As with endometriosis, women with PCOS have a higher risk for other illnesses.  For PCOS these include high blood pressure, diabetes, heart disease, depression, cancer of the endometrium (uterine lining) and endometrial cancer (uterus).

While I’m not overweight, obesity is associated with PCOS.  I also have insulin resistance (which I regularly call prediabetes for ease of understanding).  Women with PCOS are at risk of developing type 2 diabetes – particularly if we have a family history of diabetes.

Like endometriosis, there is no cure for PCOS and treatment is normally directed to manifestations of PCOS: I am on a PCOS diet and may be prescribed with Metformin (Glucophage) should my insulin resistance symptoms worsen.  For women with particularly low oestrogen levels, they are given HRT patches.  Unfortunately for me, it was the HRT patches that worsened my endometriosis symptoms and ultimately made me beg for my third laparoscopy to clear the growing endo.  Balance of hormones is, for me, the trick that I’ve had to work to achieve.

Finally, like Endo, PCOS is frightfully common.  Research studies of women who had an ultrasound scan of their ovaries found that up to 1 in 4 women have polycystic ovaries.  Many of these women were otherwise healthy, ovulated normally and did not have high levels of mal hormones.  It is thought that up to 1 in 10 women have polycystic ovary syndrome (i.e. at least two of polycystic ovaries, raised male hormone levels and reduced ovulation) but it is thought that these figures may be higher.

Wishing us all a healthier tomorrow!


Metaphors and a Health Update

Dreams help us make sense of the waking world around us.  Some people believe that dreams are the windows onto other dimensions, but I’ve got a much more down-to-earth view of them.  I think that dreams are metaphors of your waking life.  

For instance, I woke up this morning in a bit of a terror.  I had been dreaming that I was in an office building with three floors.  There were windows across from the open elevator.  Now, when I say the elevator was open, I mean that there were only thin bars around the standing area and the buttons for the floors were on one of these bars.  There was no protective glass to contain the people.  I was standing to the right side and slightly away from the buttons, holding the bar with my right hand.  I could see my reflection in the slightly bronzed mirror.  I think I may have been preparing for an interview?  I must have pushed the wrong button because I went straight to the top.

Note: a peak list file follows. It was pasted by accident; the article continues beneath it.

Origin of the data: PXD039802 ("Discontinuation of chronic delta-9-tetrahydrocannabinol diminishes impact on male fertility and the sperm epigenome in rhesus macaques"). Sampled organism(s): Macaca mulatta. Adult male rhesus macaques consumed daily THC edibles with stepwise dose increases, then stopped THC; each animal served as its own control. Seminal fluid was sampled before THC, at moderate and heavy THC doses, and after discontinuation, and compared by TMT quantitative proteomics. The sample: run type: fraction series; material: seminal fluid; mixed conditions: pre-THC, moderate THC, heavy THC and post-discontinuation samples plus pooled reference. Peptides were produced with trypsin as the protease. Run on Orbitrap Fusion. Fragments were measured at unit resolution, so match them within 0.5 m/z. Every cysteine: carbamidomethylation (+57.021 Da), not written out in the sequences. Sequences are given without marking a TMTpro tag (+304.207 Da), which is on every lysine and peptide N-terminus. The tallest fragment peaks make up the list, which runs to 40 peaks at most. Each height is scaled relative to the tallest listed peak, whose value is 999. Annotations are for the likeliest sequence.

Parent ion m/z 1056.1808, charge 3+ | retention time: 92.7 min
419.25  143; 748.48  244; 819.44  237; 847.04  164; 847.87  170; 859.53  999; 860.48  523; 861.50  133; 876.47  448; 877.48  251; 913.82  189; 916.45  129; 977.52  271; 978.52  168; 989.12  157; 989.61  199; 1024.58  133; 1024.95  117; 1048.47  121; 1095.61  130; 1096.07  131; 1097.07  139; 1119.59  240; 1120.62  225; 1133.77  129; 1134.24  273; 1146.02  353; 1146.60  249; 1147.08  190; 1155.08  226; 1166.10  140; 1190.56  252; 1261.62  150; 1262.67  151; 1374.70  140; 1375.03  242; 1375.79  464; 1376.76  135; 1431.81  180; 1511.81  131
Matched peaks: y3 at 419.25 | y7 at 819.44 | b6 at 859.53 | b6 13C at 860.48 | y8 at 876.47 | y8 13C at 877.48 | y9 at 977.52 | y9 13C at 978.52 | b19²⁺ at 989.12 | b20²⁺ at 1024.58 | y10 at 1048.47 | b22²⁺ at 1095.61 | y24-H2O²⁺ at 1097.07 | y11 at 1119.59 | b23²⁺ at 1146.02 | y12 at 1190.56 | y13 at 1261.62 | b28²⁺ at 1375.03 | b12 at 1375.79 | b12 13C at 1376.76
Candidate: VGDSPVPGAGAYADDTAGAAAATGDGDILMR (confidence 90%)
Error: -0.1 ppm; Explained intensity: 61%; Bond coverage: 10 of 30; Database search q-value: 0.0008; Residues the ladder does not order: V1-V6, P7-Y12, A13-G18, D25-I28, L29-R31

The problem grew as the floors passed.  There were only floors at ground and first floor level.  I wound up suspended in the air not quite near enough to the buttons to get me to a safe level and I found myself gazing in the mirrors.  I was terrified that I wouldn’t be able to get back down.  I clutched the right hand bar and tried not to look down…  I was shaking when I woke up.

Objectively, I know what this is about.  I am still terrified, even though I don’t let myself feel it during my waking hours, that I will find a job and I will be able to make ends meet.  I know for the moment my savings is keeping me afloat but I’d obviously be happier stopping off at the right floor of that office building and starting work rather than be left hanging!

I was wondering if I should take the opportunity to re-train as something else.  Trouble is that I would need to know what direction to go in, and above a certain amount of money in order to keep the roof over my head.  I’ve thought about teaching, palm reading, gardening, wedding planning and at one point I was considering creative writing for a living – or at least adding to my pocket while I’m looking for a full-time job.  I know it’s a strange mixture of professions (if you can call palm reading a profession!) but I thought I may as well consider everything – no matter how odd! 

(As an aside, and because I know my mother worries, Helios does contribute to the household.  I don’t want any of you thinking that he’s taking advantage of me!  He’s always contributed to the household and I’m only worried about the rest of the household bills.  I won’t go bankrupt anytime soon because I still have money in my savings account, but I’d obviously feel more comfortable with a job!)

 So, I’m back to looking for an office job.  The good news is that the Summer Holiday season is nearly upon us and I expect I’ll at least get temp work over the summer holidays.  The agency I visited yesterday said that they should be able to find me some work – even if it’s not permanent – because the market seems to be picking up again and temps are the first to feel the uptake in the market.  So, I’ve got everything crossed and I’m hoping I’m not left dangling in the air!

In other news, I have been busy staying out of trouble.  My energy levels are much more than they were.  I have been cooking and cleaning and washing the laundry and I’m happier about keeping positive.  Oh, this doesn’t mean I don’t have darker days.  But for the most part I’m feeling brighter.  I think I’ve always been a happy soul and it’s nice to feel like my old self again.

Now that I’m basically concentrating on treating my endometriosis symptoms, my PCOS symptoms have come back.  My endo treatment consists of running my birth control pill packs together and having fewer periods per year.  I’m still on my insulin resistant diet – lower carbs and higher veg and protein.  I am allowed a serving or two of fruit per day but by in large I need my vitamins from the veg.  (YES Mom, I am also taking a multi-vitamin every day with breakfast!)  More recently I started taking Prozac and another anti-depressant to help me get to sleep at night. The sleeplessness is a PCOS symptom.